California Landslides Kill Thirty-Three – 1/5/1982

US History |

Throughout its history, Californians have seen their share of landslides on how much land is lost as well as lives. Some of them have not caused much harm while others have been devastating. Usually, landslides are remembered for taking away large numbers of lives or property. However, it is only a matter of time before a large rainstorm appears over the right area and causes numerous landslides with no end in sight.

A series of landslides happen near San Francisco, California on January 5th, 1982 that results in the Golden Gate Bridge being shut down while 33 individuals are killed. The catalyst for this destruction was a severe rain storm that generates an amazing 18,000 variety of landslides.

Two quick-moving fronts holding severe amounts of heavy rain travels through San Francisco in a period of 36 hours starting on January 4th; the area had already received a portion of rain that was equal to half of what their average of annual precipitation is; also, some of the areas had to deal with as much as 24 inches of rain that occurred on January 4th and 5th. Finally, the rain started to activate on January 5th thousands of different landslides throughout the Bay Area hills.

The slides captured its victims totally unaware practically without exception. A professor at San Francisco State University, Kai-yu-Hsu was at his home in Tiburon doing something in the basement when suddenly, a deafening roar could be heard and within seconds, his home was completely gone; the house had smashed into a park at the end of a hill. Roland, his son, had tragically witnessed the event while he was outside the home standing.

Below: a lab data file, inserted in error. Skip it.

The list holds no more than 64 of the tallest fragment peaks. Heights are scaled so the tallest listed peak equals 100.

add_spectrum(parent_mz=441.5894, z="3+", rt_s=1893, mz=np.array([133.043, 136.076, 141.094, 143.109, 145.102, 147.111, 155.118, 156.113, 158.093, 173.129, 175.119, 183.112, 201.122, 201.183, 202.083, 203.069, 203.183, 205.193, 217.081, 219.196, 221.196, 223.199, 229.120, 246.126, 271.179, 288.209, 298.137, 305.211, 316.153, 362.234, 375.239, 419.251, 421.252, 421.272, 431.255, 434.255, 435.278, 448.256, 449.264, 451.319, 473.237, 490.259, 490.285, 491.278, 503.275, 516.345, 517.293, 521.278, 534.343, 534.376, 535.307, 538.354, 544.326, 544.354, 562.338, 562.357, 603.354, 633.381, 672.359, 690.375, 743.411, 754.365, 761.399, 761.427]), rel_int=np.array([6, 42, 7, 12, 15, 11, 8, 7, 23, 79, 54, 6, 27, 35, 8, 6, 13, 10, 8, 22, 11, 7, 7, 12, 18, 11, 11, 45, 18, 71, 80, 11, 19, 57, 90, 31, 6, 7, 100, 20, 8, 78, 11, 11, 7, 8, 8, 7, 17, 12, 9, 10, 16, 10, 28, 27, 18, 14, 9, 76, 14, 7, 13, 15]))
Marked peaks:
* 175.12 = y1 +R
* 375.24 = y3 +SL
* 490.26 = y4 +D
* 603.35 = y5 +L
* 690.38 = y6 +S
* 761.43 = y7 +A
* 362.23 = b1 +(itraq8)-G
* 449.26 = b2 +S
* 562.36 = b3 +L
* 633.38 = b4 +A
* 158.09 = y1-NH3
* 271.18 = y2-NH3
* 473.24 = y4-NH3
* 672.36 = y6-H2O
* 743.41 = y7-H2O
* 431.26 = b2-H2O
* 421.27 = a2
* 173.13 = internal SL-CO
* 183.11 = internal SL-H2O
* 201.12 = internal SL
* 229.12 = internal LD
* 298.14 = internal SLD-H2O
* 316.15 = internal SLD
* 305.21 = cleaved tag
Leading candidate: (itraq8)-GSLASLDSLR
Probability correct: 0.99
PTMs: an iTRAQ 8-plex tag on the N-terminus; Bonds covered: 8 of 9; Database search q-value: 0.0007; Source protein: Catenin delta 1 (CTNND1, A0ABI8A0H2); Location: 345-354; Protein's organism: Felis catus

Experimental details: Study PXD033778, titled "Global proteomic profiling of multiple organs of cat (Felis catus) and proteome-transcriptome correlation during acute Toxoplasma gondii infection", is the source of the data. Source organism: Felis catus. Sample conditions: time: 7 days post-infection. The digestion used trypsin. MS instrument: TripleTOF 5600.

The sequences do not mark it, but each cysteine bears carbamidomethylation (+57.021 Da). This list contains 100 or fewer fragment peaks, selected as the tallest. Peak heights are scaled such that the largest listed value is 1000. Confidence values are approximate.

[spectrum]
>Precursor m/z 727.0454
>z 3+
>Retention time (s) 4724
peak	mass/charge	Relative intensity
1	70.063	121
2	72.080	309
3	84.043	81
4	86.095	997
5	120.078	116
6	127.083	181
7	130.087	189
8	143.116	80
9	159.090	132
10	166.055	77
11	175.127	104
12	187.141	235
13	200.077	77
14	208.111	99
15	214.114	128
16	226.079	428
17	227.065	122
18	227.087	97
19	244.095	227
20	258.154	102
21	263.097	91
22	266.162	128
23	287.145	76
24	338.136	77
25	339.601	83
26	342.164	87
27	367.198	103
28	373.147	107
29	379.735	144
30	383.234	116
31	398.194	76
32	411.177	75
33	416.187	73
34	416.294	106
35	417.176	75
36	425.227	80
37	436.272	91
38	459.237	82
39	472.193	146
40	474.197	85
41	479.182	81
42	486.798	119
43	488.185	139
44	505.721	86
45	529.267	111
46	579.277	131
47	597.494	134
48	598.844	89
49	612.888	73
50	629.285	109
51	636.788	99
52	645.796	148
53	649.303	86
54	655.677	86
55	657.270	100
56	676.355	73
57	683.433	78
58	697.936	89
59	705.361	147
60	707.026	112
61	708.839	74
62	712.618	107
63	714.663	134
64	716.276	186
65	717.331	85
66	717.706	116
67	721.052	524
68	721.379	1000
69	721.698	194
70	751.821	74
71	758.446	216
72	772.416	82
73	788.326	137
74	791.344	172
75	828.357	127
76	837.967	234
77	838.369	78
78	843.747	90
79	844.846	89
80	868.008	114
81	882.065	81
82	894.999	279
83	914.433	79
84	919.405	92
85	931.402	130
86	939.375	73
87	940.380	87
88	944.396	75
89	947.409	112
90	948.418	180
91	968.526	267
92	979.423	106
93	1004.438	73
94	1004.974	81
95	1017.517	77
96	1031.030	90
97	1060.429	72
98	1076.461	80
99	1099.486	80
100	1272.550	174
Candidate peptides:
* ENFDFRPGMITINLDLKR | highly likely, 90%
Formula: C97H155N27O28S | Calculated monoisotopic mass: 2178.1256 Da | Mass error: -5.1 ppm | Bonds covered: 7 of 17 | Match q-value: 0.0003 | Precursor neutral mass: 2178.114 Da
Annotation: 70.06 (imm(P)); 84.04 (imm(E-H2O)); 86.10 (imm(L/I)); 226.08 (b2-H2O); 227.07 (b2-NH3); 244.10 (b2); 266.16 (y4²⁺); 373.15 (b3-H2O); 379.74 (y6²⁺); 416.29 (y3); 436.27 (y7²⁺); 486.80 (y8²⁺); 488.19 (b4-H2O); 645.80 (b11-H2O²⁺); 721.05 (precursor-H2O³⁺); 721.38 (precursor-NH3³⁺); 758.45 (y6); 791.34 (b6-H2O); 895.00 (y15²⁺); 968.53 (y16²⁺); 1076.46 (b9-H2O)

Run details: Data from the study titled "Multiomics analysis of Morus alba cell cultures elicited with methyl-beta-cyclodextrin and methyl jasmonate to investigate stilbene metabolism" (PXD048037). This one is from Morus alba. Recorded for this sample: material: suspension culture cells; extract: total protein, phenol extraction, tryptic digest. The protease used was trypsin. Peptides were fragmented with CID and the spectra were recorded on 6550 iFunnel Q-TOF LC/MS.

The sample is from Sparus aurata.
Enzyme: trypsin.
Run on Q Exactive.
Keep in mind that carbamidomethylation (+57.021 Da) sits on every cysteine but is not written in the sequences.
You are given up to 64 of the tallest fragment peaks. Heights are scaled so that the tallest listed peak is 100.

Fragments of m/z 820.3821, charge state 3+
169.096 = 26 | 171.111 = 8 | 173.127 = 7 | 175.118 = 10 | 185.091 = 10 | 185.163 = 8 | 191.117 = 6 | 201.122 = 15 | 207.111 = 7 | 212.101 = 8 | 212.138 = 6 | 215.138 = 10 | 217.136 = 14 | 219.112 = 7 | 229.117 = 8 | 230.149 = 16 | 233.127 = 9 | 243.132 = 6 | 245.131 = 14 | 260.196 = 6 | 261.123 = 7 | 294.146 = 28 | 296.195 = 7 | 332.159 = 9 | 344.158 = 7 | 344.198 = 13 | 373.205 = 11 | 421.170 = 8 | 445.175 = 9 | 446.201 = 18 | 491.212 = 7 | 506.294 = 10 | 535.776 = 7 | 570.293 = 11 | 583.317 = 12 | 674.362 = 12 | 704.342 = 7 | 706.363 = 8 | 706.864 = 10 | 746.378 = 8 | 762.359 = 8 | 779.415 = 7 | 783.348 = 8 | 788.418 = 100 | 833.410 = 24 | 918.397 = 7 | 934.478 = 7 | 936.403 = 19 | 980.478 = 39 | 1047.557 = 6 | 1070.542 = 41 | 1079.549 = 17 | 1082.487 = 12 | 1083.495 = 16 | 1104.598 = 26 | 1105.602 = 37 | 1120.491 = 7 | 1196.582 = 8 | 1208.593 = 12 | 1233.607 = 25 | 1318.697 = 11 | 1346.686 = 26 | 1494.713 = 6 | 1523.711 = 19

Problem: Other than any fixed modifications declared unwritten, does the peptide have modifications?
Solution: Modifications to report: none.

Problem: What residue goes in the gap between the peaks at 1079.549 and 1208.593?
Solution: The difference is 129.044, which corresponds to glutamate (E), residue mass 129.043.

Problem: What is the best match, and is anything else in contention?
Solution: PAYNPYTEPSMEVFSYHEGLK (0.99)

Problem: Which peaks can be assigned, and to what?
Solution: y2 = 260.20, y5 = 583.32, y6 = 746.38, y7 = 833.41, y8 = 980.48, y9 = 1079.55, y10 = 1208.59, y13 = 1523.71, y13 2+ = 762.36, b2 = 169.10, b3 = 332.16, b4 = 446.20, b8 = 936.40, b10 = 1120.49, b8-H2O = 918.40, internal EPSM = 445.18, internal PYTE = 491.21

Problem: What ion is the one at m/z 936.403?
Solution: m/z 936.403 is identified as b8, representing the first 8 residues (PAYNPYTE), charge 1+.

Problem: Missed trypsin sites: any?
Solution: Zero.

The damage the landslides and falling trees caused were extensive as roughly 7,800 businesses and homes received major damage. Mud and large boulders caused roads to become impassable as they came crashing down on them; one of the landslides even forced the closing of the Golden State Bridge. Sadly, 10 individuals lost their lives instantly when 7 homes collapsed on a hillside in Love Creek; twenty-two to thirty-three individuals were assumed to have been killed in total. The region eventually was named as a federal disaster area as damages totaled more than $100 million; this was viewed as the Bay Area’s worst natural disaster since the devastating earthquake in 1906.

Once the storm and devastating landslides stopped days later, aerial surveillance was used by officials and were able to calculate that roughly 18,000 unique slides occurred. People were able to rebuild their homes mostly in the same areas they originally stood. Even though the homes were constructed on the original lots, extra precaution was taken using retaining walls and sub-surface pipes in order to prevent a similar disaster from happening again.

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Rebecca Smith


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